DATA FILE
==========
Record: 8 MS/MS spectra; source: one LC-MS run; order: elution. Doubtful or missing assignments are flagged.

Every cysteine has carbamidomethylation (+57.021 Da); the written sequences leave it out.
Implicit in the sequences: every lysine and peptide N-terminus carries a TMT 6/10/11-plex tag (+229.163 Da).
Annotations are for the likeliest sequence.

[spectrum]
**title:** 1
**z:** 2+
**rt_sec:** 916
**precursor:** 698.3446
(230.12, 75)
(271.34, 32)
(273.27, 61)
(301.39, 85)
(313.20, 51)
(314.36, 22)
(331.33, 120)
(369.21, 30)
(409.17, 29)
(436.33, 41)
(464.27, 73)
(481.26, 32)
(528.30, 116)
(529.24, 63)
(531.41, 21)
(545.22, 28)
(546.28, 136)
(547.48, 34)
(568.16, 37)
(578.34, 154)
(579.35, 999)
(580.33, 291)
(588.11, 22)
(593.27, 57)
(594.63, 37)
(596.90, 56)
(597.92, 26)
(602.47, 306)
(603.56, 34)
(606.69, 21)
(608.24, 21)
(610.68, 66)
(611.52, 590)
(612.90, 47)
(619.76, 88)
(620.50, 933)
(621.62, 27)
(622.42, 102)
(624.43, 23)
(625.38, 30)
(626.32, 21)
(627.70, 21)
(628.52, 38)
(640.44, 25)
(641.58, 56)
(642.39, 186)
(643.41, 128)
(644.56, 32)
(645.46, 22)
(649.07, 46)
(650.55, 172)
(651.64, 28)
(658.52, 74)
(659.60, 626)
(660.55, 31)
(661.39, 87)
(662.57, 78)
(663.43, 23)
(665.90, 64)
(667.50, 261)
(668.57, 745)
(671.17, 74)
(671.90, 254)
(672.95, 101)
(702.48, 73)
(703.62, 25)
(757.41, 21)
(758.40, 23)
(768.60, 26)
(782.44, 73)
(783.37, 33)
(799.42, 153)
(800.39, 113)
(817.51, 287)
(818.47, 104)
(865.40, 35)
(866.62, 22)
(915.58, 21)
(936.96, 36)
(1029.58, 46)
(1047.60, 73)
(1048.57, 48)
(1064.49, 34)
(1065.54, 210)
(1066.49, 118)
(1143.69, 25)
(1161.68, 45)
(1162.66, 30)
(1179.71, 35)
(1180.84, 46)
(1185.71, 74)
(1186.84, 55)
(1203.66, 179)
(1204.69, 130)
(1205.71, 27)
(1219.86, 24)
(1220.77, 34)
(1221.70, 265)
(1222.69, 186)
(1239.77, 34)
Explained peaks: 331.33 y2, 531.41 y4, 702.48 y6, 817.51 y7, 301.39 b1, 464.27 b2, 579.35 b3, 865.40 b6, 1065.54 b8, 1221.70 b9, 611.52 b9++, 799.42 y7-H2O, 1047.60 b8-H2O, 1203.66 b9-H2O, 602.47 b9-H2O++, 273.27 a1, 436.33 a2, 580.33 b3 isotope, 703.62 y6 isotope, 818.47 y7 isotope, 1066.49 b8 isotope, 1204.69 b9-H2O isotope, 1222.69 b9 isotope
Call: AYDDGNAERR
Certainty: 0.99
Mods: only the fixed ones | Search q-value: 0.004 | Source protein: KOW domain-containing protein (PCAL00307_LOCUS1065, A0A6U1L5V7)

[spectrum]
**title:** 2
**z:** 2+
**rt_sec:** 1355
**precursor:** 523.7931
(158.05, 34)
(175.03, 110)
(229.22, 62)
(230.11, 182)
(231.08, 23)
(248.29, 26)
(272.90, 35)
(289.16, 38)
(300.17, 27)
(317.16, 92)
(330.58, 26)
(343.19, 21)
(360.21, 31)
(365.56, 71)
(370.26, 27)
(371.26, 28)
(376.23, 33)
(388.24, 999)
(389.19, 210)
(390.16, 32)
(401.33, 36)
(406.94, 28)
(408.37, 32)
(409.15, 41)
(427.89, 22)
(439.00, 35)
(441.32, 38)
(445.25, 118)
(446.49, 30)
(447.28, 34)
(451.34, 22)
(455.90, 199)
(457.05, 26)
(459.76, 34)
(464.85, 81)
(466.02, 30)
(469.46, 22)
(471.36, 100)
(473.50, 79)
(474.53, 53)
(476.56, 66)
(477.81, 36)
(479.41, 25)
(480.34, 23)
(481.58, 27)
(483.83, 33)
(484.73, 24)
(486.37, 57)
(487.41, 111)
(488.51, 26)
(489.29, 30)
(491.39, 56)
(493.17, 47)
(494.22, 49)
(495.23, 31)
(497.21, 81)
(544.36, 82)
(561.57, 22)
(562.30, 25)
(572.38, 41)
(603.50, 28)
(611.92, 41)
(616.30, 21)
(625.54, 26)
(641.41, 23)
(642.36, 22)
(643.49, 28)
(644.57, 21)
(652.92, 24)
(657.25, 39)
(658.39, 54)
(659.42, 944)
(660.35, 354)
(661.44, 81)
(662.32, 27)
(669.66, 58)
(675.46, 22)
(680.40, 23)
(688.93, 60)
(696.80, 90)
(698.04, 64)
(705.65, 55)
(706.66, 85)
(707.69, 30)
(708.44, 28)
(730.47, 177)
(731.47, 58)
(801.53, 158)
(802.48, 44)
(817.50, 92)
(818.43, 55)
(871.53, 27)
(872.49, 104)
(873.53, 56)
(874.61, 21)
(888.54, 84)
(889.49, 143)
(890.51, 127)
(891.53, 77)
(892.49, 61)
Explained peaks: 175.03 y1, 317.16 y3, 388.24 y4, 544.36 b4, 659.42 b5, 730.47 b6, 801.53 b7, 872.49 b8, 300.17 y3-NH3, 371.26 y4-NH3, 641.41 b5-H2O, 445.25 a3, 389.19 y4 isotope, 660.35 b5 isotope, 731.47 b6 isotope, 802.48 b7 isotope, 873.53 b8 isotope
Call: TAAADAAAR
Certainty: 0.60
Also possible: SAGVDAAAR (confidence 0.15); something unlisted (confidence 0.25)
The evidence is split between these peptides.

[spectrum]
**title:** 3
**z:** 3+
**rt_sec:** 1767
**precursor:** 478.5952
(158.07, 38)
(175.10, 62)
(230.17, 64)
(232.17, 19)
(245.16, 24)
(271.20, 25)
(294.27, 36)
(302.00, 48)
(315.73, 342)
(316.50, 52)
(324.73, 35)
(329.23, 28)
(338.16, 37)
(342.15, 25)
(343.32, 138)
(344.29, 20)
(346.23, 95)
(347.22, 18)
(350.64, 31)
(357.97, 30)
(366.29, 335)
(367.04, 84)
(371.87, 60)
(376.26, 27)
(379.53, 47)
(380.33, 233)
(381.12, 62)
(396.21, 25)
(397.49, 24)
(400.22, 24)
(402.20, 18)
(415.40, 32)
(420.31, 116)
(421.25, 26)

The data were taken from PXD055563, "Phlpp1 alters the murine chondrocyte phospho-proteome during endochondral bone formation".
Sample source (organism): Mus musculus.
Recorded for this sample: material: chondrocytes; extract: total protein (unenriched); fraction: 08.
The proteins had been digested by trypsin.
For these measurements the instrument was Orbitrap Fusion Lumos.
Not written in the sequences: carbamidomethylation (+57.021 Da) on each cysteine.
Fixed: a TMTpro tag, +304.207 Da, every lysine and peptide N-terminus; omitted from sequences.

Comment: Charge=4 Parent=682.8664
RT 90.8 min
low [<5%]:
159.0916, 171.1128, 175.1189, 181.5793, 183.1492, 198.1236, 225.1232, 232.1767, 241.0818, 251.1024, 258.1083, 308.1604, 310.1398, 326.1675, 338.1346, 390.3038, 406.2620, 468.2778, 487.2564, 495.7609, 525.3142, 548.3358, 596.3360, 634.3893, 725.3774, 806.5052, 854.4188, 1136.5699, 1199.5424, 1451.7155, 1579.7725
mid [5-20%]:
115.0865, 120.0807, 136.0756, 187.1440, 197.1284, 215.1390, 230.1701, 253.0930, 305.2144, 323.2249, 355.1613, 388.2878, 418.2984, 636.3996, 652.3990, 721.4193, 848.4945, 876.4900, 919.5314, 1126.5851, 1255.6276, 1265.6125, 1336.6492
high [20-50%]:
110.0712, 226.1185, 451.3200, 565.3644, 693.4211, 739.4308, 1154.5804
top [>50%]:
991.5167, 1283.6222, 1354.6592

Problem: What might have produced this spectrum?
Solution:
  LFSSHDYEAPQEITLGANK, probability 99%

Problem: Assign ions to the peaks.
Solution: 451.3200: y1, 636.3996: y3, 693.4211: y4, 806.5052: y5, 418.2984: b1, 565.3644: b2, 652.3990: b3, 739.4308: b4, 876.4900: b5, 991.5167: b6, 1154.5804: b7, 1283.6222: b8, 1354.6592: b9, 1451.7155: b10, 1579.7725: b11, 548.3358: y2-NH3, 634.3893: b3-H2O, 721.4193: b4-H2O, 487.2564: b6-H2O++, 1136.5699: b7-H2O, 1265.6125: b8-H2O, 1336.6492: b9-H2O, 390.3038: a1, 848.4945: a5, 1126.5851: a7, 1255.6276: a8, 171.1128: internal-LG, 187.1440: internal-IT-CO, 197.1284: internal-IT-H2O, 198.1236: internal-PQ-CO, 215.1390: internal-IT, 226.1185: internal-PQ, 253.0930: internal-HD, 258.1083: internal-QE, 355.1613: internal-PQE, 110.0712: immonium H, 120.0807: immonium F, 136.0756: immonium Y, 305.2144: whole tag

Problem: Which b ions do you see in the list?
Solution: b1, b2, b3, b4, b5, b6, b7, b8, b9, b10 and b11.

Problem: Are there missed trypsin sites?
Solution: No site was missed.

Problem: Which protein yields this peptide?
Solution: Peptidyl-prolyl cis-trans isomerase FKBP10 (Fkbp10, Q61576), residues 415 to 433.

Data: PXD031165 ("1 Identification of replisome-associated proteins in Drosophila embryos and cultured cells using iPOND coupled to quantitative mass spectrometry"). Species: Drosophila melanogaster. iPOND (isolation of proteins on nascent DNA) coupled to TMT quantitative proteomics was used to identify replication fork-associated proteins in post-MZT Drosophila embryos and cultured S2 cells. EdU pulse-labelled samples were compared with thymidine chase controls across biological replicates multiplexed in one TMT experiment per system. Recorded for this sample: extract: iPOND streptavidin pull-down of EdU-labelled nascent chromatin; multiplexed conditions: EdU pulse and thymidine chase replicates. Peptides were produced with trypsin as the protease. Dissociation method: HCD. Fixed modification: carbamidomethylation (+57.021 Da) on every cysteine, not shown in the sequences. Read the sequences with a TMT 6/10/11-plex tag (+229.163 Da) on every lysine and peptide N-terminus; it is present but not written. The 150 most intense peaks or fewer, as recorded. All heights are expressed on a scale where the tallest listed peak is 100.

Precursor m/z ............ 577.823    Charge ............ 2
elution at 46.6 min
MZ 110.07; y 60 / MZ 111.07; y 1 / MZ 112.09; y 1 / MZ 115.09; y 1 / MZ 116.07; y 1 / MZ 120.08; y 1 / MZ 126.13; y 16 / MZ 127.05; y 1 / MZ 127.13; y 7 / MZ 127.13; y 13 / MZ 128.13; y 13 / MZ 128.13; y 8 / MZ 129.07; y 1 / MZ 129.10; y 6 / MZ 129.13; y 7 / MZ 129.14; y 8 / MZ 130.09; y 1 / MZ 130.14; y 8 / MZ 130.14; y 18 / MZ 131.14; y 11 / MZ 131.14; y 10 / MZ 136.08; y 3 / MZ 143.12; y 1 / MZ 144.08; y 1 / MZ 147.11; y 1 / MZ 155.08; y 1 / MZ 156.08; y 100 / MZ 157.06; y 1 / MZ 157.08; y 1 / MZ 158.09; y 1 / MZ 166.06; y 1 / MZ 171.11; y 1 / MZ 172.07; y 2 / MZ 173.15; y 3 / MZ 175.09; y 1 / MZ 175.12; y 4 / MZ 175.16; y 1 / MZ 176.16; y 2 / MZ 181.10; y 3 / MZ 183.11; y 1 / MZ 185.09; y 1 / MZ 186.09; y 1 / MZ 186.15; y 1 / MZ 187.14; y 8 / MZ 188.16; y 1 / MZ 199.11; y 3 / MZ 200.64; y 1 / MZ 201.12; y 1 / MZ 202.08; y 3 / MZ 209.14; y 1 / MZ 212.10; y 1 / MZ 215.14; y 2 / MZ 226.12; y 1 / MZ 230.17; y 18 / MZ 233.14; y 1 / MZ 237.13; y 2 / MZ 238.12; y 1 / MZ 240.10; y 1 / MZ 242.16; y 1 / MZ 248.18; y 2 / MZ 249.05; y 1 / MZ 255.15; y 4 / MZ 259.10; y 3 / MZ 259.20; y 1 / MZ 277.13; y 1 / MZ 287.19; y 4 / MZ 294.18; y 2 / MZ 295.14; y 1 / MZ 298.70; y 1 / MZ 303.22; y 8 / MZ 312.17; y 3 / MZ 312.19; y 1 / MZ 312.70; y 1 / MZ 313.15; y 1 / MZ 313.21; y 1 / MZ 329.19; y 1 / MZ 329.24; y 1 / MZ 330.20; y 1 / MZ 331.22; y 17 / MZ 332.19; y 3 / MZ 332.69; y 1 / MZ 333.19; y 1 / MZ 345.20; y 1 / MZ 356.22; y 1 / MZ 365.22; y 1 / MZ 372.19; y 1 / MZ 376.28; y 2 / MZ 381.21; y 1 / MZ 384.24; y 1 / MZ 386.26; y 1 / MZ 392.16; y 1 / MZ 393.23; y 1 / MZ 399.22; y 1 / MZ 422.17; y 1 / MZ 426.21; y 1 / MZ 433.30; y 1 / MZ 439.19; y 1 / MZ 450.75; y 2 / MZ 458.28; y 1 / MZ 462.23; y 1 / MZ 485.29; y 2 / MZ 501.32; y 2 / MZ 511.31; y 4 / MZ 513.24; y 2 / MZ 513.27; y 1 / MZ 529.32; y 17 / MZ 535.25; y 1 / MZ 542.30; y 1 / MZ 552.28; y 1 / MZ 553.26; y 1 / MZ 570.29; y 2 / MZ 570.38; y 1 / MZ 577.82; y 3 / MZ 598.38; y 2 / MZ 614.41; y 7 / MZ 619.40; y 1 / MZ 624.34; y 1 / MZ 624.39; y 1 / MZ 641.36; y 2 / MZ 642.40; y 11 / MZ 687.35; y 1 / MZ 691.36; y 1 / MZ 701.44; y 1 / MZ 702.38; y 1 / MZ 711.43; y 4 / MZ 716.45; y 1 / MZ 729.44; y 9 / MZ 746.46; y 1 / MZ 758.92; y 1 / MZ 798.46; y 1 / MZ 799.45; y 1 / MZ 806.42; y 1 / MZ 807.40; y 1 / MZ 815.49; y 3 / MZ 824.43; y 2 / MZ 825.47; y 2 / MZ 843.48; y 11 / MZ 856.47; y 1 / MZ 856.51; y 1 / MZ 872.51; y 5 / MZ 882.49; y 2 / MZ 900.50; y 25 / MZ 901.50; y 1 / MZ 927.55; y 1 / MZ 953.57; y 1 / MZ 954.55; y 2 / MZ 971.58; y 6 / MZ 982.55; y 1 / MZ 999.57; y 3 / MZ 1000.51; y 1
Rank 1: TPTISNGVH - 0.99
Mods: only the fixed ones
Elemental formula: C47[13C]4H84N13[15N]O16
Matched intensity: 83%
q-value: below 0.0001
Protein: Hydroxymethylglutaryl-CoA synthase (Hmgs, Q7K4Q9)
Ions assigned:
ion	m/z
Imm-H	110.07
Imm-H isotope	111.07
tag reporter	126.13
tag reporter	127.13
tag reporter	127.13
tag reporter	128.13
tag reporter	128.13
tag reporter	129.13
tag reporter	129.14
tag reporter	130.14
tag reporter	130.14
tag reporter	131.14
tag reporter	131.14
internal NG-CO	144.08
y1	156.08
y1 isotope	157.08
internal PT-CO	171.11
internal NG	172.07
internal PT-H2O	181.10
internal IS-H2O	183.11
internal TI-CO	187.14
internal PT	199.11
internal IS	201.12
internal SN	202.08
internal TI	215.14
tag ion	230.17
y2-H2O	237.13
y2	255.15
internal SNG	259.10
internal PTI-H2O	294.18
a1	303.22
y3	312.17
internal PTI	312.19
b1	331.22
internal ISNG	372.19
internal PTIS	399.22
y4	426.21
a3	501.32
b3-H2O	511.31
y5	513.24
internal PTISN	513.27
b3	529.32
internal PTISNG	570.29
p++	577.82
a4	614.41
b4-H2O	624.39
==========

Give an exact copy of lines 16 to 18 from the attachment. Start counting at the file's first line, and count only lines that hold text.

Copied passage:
(331.33, 120)
(369.21, 30)
(409.17, 29)